Intro to smart contract development IDG

Figure 1. Goerli faucet: Accessing the Ethereum testnet

The faucet offers a field for an address and a button to click. We’ll put our wallet address in there, then later we’ll use our free ETH to send requests to the contract we’ve developed. Contracts require what’s called gas, which is a transaction fee to run. Contracts also can interact with a value sent, besides the gas fee, called the value of the transaction. Gas and value are always separate.

To use the faucet, you’ll need an Ethereum-compatible wallet. The most common one is MetaMask, which runs as a browser extension. Open another tab in your browser and install the free MetaMask extension.

Set up your crypto wallet

If you’ve never used a crypto wallet before, it’s a bit different from other applications. The most critical thing to keep in mind is that you will set up a seed phrase for your wallet. This is a cryptographic key that will let you recover the wallet in case of a disaster, like forgetting your password or losing your device. The seed phrase must be kept safe, as anyone who has it can access the funds in your wallet.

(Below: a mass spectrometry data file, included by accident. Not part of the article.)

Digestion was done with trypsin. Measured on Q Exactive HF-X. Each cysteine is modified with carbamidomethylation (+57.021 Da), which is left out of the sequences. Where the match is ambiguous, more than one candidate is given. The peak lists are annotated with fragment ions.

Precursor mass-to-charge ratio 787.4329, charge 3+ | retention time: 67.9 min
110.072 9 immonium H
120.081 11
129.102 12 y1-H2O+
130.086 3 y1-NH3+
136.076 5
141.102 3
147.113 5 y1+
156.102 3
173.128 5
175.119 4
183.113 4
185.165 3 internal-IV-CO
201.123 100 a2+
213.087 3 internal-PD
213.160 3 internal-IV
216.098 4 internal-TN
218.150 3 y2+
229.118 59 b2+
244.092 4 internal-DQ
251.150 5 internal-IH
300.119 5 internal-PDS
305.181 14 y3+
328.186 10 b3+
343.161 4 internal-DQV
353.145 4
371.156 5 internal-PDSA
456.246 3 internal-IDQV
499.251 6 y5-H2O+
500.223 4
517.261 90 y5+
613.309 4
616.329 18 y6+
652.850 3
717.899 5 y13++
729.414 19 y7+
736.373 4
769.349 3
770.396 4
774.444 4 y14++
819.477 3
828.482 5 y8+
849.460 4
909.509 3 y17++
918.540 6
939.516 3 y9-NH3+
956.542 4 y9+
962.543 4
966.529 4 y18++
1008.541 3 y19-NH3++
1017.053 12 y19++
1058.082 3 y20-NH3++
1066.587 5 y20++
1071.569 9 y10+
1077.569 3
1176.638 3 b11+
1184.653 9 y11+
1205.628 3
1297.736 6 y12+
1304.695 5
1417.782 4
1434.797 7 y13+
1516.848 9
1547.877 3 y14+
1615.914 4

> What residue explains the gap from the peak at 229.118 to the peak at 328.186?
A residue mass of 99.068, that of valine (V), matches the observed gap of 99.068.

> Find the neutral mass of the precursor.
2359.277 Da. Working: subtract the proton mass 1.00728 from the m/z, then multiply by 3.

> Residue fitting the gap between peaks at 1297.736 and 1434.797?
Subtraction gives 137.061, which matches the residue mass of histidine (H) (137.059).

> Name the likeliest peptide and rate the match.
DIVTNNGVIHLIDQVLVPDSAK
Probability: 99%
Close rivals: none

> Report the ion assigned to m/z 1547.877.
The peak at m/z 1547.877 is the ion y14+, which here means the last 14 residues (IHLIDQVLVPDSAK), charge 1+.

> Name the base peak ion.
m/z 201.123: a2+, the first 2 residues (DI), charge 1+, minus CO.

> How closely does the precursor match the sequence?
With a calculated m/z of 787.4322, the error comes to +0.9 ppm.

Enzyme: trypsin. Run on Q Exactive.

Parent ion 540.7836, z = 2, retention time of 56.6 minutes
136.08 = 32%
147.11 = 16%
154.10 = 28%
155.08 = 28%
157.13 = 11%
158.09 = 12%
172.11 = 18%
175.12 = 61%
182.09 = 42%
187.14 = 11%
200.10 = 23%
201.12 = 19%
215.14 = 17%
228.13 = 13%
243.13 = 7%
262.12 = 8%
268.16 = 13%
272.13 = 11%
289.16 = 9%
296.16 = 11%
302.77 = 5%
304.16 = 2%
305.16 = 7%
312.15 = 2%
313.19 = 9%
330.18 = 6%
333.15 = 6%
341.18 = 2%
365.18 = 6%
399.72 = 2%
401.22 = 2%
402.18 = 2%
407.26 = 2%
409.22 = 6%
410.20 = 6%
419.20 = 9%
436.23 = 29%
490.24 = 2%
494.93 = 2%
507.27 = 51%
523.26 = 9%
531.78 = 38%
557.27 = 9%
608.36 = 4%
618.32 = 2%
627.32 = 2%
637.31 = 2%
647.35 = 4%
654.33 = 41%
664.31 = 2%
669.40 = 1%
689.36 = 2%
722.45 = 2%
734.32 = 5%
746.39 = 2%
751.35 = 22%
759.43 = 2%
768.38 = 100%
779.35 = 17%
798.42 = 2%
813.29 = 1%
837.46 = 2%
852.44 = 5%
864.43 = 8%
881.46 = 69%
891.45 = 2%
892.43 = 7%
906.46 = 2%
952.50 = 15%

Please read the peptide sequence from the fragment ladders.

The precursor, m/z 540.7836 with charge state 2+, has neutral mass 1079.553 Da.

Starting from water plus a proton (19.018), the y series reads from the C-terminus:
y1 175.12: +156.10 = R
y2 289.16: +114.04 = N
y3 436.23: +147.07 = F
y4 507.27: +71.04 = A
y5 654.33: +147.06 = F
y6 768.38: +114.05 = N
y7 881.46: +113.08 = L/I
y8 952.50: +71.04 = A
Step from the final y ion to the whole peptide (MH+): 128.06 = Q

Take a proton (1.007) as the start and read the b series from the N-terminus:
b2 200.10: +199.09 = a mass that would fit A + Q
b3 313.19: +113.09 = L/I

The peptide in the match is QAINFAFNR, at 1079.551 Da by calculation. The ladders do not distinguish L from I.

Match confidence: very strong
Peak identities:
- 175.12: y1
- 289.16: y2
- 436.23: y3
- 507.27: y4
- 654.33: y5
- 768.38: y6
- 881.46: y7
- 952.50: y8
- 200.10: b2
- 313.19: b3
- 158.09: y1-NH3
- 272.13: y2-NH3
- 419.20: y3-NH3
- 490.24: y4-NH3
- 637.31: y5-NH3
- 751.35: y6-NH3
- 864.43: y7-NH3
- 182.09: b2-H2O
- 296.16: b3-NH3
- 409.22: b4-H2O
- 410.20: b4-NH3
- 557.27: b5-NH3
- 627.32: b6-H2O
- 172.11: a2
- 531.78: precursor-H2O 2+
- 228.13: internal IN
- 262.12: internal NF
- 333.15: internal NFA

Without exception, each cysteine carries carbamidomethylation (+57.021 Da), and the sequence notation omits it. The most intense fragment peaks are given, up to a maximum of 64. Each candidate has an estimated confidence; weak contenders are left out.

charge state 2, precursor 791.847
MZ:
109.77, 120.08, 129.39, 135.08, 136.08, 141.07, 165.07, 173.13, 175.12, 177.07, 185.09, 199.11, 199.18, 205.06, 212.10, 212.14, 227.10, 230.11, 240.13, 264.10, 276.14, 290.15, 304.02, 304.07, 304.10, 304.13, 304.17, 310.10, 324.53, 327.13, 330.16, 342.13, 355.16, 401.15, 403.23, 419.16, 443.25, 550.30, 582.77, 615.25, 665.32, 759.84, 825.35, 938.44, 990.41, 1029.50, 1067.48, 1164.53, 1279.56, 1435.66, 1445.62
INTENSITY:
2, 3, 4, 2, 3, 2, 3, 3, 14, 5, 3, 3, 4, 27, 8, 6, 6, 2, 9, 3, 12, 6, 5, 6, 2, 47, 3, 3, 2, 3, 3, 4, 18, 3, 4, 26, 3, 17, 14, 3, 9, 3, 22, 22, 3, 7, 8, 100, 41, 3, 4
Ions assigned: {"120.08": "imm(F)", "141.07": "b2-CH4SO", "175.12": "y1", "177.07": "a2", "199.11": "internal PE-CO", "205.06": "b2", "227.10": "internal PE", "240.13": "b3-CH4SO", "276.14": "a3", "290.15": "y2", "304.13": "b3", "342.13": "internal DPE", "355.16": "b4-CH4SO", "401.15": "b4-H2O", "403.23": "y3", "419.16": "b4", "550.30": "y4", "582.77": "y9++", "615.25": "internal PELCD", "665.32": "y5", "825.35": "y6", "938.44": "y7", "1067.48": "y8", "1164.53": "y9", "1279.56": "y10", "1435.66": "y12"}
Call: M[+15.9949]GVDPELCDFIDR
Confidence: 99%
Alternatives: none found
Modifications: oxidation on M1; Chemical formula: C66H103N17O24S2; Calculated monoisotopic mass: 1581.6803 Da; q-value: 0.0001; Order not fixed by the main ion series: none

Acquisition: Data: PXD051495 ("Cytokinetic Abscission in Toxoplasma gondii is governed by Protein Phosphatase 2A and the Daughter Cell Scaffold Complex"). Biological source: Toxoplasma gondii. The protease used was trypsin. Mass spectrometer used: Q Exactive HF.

Once you have a MetaMask wallet set up, enable the test networks by toggling the switch as shown in Figure 2.

Intro to smart contract development IDG

Figure 2. Enable test networks in MetaMask

Now that you’ve enabled testnets, you can open the extension at the top-right of your web browser (mine is Chrome), and select the Goerli network from the dropdown list.

There should also be a button just below the network selector, which says something like “Account1 0x744…” That is the address for your wallet. Click the button and copy the address into your clipboard.

Now, return to the Goerli faucet page and put your wallet address into the appropriate field, then hit the Send me ETH button. After waiting a few moments for the validators to accept the transaction, you can open up MetaMask and see the .1 ETH in your wallet.

Next, go back to the Alchemy tab and click the Apps dropdown list at the top of the screen, then hit Create App. In the form presented to you, give the application a name (mine is “InfoWorld Intro”). Leave the chain as Ethereum and select Goerli as the network. Hit Create Application.